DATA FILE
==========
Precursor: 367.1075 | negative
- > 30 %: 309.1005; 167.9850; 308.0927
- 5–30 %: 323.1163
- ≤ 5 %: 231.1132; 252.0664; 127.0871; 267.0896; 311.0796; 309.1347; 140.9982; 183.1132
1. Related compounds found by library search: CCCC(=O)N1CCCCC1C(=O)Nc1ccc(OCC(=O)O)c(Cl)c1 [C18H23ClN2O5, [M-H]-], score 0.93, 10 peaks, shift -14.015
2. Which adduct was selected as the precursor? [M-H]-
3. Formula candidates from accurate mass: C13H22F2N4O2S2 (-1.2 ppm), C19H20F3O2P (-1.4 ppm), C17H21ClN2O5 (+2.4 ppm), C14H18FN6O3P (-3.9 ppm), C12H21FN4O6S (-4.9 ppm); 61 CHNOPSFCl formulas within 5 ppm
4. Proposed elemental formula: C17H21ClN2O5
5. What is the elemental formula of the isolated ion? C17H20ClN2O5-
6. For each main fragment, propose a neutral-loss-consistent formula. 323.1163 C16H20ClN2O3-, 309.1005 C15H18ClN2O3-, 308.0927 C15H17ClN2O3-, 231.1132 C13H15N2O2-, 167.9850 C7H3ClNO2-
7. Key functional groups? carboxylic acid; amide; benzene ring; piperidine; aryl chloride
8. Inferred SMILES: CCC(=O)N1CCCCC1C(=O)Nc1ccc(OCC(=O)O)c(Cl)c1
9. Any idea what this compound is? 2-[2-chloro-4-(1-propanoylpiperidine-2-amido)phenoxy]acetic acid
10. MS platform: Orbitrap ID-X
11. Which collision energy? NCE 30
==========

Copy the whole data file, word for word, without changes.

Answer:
Precursor: 367.1075 | negative
- > 30 %: 309.1005; 167.9850; 308.0927
- 5–30 %: 323.1163
- ≤ 5 %: 231.1132; 252.0664; 127.0871; 267.0896; 311.0796; 309.1347; 140.9982; 183.1132
1. Related compounds found by library search: CCCC(=O)N1CCCCC1C(=O)Nc1ccc(OCC(=O)O)c(Cl)c1 [C18H23ClN2O5, [M-H]-], score 0.93, 10 peaks, shift -14.015
2. Which adduct was selected as the precursor? [M-H]-
3. Formula candidates from accurate mass: C13H22F2N4O2S2 (-1.2 ppm), C19H20F3O2P (-1.4 ppm), C17H21ClN2O5 (+2.4 ppm), C14H18FN6O3P (-3.9 ppm), C12H21FN4O6S (-4.9 ppm); 61 CHNOPSFCl formulas within 5 ppm
4. Proposed elemental formula: C17H21ClN2O5
5. What is the elemental formula of the isolated ion? C17H20ClN2O5-
6. For each main fragment, propose a neutral-loss-consistent formula. 323.1163 C16H20ClN2O3-, 309.1005 C15H18ClN2O3-, 308.0927 C15H17ClN2O3-, 231.1132 C13H15N2O2-, 167.9850 C7H3ClNO2-
7. Key functional groups? carboxylic acid; amide; benzene ring; piperidine; aryl chloride
8. Inferred SMILES: CCC(=O)N1CCCCC1C(=O)Nc1ccc(OCC(=O)O)c(Cl)c1
9. Any idea what this compound is? 2-[2-chloro-4-(1-propanoylpiperidine-2-amido)phenoxy]acetic acid
10. MS platform: Orbitrap ID-X
11. Which collision energy? NCE 30